I loved Nora Ephron as a writer, and I was very sorry when she died last year. I had always dreamed about meeting her and becoming really good friends, and now that was never going to happen. Plus, I just liked to read anything and everything she wrote, and now that was over too. So I was glad to hear that she left behind a new play called Lucky Guy, which opened this week in New York. And I was even more fascinated to hear that it's about Mike McAlary, the late columnist for the New York Daily News. It meant that we would have had at least one thing to talk about.
A lot of people have a lot of memories about Mike McAlary, but to me he will always be the creep who once accused a lesbian rape victim of lying about being raped. That created a pretty dicey moment in gay-straight relations back when those relations were pretty dicey already. And because I was a gay columnist for New York Newsday at the time, I got mixed up in it. So I can't wait to see how Ephron handles that story in her play. And yes, I'm sure it's in the play. It has to be. It almost destroyed McAlary's career. And it might have destroyed mine too.
To understand the story you have to understand that Mike McAlary was this hard-charging newspaper guy, pounding out stories about crooked cops and the lowlifes who made New York such a zoo back in the crack era. To McAlary, reporting was all about police sources, all about leaks. He used to hang out at this swanky place called Elaine's with top cops like Police Chief William Bratton and Bratton's boy-wonder spokesman, John Miller -- the same John Miller who went on to become a big TV news star. McAlary's power came from access to guys like Miller. People told him things.
And then one day his addiction to scoops and controversy, instead of to fact checking, bit him in the ass.
In the spring of 1994, a black lesbian went to the cops saying that she had been raped in broad daylight in Brooklyn's Prospect Park. A few days later McAlary ran a column under the blazing headline "Rape Hoax the Real Crime." According to McAlary the victim's claim was a "lie," an "invention," a "hoax." He said a police source told him that the woman had invented her "outrageous story" because she wanted to "make a good speech" at an upcoming rally about violence against lesbians. Basically McAlary was saying that a lesbian lied about being raped for political purposes. He called her story a "crime against all women." Pretty hot stuff, even for a tough guy like Mike McAlary.
The column lit a fuse. New York was still reeling from the Tawana Brawley hoax, which had happened a few years earlier, and people saw a race angle, not to mention a feminist angle. Then there was the gay angle. It was the peak of the AIDS crisis, and violence against lesbians and gay men was at an all-time high. So gay groups went nuts. People said that the victim was being "raped a second time." It was shaping up to be a Spike Lee movie, not a Nora Ephron romantic comedy.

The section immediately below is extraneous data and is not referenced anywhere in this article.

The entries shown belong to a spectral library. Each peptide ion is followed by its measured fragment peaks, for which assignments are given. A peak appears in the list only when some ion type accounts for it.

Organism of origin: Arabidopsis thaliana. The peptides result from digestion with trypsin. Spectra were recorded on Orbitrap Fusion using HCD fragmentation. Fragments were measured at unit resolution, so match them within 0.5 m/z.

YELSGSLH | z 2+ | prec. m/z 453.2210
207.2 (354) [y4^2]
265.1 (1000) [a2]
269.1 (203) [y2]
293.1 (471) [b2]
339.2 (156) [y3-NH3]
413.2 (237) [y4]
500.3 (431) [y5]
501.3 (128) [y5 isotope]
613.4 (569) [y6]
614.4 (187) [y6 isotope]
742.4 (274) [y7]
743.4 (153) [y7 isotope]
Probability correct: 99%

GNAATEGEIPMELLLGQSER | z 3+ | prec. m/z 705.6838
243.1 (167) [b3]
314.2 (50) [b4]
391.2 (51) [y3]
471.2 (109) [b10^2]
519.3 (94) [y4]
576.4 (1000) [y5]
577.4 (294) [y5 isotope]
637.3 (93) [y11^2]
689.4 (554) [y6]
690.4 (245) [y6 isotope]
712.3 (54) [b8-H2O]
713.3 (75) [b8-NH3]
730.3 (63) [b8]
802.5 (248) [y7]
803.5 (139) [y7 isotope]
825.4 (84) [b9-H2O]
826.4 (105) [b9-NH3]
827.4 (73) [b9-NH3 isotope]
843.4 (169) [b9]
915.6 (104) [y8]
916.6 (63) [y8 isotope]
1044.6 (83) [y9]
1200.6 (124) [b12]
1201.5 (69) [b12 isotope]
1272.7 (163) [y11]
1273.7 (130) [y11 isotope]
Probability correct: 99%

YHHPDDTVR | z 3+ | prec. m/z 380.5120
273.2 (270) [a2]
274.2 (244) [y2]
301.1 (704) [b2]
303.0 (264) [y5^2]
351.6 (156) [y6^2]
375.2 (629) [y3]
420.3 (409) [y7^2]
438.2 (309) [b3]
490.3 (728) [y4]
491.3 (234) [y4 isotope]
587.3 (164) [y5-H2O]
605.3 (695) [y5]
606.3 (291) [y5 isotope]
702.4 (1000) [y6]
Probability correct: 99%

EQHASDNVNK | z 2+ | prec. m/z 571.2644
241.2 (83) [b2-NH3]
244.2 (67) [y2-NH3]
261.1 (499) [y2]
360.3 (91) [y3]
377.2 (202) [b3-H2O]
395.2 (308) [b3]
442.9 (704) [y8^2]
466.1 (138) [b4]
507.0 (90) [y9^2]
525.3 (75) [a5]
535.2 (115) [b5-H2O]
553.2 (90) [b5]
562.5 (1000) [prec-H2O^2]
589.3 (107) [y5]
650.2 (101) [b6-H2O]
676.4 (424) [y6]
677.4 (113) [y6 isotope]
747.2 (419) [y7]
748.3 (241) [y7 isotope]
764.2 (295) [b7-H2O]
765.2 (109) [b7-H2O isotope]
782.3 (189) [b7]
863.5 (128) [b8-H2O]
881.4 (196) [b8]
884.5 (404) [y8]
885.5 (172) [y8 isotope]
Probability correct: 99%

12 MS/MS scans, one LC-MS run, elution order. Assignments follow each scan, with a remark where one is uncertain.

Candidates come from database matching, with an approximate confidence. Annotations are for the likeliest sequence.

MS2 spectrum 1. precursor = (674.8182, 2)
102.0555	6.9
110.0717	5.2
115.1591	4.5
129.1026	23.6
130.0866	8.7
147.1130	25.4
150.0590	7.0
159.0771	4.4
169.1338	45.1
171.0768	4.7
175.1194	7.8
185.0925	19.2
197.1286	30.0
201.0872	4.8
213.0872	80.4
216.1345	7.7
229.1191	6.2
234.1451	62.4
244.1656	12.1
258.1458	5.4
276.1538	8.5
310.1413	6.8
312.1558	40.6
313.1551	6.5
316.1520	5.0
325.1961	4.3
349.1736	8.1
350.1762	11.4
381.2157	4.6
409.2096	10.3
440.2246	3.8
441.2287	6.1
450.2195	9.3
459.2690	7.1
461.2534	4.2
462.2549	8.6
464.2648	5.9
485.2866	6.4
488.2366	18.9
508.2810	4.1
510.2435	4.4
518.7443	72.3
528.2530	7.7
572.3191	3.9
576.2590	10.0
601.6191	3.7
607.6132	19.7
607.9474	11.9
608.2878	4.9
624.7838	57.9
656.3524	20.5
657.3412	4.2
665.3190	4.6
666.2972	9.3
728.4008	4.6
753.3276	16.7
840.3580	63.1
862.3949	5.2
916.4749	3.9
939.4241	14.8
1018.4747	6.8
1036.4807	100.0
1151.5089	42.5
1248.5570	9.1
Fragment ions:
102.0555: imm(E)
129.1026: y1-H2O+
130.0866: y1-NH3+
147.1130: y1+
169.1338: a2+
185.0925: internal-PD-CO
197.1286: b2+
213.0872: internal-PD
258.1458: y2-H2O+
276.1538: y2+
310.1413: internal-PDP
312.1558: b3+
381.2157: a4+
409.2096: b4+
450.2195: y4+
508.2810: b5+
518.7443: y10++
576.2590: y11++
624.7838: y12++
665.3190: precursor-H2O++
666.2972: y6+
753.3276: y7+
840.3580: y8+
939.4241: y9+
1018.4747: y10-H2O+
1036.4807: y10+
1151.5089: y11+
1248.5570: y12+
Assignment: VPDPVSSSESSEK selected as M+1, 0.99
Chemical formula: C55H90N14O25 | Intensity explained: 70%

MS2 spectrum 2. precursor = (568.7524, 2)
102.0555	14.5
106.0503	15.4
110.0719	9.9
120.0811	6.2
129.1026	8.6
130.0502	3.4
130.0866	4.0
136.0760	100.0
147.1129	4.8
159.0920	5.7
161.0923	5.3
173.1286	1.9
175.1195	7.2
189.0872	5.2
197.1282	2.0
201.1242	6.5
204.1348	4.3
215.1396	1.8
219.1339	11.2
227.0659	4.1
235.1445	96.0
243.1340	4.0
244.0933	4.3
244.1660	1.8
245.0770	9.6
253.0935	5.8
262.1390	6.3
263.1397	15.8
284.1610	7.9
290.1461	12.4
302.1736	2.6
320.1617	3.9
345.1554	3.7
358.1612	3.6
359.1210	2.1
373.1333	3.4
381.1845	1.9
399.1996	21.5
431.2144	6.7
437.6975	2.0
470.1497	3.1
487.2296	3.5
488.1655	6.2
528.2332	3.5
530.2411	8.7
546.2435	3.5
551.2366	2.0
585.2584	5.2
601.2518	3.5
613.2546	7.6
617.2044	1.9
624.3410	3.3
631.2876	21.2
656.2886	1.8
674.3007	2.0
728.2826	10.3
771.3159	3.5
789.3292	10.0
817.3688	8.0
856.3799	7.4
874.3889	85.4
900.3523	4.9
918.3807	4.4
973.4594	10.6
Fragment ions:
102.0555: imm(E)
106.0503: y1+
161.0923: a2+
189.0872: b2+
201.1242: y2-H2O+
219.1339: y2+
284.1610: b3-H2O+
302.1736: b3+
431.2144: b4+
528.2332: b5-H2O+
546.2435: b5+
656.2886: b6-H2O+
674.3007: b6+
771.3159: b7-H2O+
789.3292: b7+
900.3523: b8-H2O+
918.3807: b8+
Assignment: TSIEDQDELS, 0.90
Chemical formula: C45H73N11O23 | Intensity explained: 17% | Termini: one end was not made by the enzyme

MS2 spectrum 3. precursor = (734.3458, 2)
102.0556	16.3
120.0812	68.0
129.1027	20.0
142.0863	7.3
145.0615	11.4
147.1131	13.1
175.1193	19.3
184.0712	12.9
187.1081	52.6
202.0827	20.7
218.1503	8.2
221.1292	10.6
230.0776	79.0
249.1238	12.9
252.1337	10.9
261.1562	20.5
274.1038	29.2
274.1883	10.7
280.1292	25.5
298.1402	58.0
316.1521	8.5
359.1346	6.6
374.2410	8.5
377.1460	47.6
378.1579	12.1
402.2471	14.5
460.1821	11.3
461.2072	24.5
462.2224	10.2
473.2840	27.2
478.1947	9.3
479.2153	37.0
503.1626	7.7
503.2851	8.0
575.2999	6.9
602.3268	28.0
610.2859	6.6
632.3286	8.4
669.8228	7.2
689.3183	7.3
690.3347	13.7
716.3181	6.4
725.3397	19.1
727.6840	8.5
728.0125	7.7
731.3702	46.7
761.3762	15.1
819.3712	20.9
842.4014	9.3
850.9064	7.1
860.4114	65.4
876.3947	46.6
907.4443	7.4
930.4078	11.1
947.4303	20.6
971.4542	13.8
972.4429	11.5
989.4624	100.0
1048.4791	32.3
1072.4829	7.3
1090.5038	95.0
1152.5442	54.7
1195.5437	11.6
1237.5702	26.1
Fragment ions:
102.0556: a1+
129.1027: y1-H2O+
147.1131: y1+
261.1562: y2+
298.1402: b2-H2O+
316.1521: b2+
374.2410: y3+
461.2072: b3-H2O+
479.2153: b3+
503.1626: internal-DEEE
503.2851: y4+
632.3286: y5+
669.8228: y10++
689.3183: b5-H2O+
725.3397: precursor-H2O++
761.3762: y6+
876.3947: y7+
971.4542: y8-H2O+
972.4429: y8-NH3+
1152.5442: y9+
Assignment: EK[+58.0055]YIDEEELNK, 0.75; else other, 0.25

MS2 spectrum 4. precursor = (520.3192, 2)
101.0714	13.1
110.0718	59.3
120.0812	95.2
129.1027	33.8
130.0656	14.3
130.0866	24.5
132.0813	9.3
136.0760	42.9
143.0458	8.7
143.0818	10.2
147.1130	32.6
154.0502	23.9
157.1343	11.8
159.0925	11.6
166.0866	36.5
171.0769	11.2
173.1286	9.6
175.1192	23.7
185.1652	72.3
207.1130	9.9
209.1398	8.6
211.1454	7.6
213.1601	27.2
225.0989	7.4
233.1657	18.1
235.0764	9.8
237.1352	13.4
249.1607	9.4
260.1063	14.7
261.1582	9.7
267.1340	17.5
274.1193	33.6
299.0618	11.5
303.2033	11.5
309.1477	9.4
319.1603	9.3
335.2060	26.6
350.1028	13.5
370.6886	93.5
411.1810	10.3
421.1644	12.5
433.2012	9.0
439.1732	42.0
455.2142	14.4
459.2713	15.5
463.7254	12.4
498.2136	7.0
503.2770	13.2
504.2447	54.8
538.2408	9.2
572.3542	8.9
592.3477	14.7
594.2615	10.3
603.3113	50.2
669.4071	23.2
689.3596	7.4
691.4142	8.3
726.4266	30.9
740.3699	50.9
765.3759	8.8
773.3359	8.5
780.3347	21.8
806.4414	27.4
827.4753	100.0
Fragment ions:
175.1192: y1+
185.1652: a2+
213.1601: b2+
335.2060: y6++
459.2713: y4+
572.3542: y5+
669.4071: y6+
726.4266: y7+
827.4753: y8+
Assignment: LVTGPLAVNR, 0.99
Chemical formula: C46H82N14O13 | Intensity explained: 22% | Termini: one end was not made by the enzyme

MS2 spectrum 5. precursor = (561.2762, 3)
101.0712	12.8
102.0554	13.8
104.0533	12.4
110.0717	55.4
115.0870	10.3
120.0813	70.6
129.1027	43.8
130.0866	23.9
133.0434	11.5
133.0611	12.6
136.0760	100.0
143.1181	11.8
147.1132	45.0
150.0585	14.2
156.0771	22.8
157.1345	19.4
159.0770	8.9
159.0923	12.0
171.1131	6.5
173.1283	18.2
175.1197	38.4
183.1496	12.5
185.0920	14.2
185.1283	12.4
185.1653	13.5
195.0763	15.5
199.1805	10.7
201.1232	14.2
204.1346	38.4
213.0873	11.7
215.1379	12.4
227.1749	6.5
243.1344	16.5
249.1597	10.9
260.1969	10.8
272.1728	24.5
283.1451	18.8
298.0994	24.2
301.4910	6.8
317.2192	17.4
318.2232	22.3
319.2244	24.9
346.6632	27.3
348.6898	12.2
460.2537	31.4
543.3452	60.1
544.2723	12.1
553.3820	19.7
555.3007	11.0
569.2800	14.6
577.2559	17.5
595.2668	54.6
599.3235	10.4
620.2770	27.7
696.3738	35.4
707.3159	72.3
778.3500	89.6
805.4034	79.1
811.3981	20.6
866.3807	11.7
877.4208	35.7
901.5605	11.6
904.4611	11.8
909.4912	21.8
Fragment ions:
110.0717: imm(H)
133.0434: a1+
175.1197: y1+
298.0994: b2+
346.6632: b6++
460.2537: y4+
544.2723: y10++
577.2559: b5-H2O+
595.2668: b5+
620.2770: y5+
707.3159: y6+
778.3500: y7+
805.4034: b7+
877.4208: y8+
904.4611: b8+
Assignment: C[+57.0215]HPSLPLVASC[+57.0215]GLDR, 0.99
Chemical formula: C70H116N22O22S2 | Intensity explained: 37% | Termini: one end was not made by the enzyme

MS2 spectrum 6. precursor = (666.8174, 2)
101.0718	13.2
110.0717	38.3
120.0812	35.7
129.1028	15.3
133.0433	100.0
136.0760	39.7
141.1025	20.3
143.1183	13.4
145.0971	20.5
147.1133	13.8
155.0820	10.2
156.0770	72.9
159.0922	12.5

There was just one problem: The woman wasn't lying. Right after McAlary's column ran, the cops announced that they had found semen on her body and in her clothes. A detective told another reporter point-blank, '"The woman is telling the truth."
Naturally everybody wanted to know what the hell McAlary thought he was doing, and who was leaking him lies that could tear the city apart. Commissioner Bratton apologized for the possibility that someone in his department might have been the source, and he ordered an internal investigation to find out.
Then, two weeks later, McAlary struck again. In a new column he repeated his claim that the rape victim was a liar and announced that the semen report was a mistake. It turned out that it wasn't.
At the same time an odd thing happened. Commissioner Bratton called off his investigation into the identify of the leaker. People suspected that Bratton had gotten cold feet because the leaker was somebody close to Bratton himself. Suspicion swirled around a couple of Bratton buddies, including department spokesman John Miller.
Over at New York Newsday I was the newly minted gay columnist, and I thought that McAlary's charges reeked of the kind of blatant homophobia that it was my job to go after. So I called John Miller to see what I could dig up. At first Miller couldn't wait to get me off the phone, but when I mentioned that people suspected that he was the leaker, he finally got angry. Not at me, but at his buddy Mike McAlary. Referring to McAlary, he blurted out: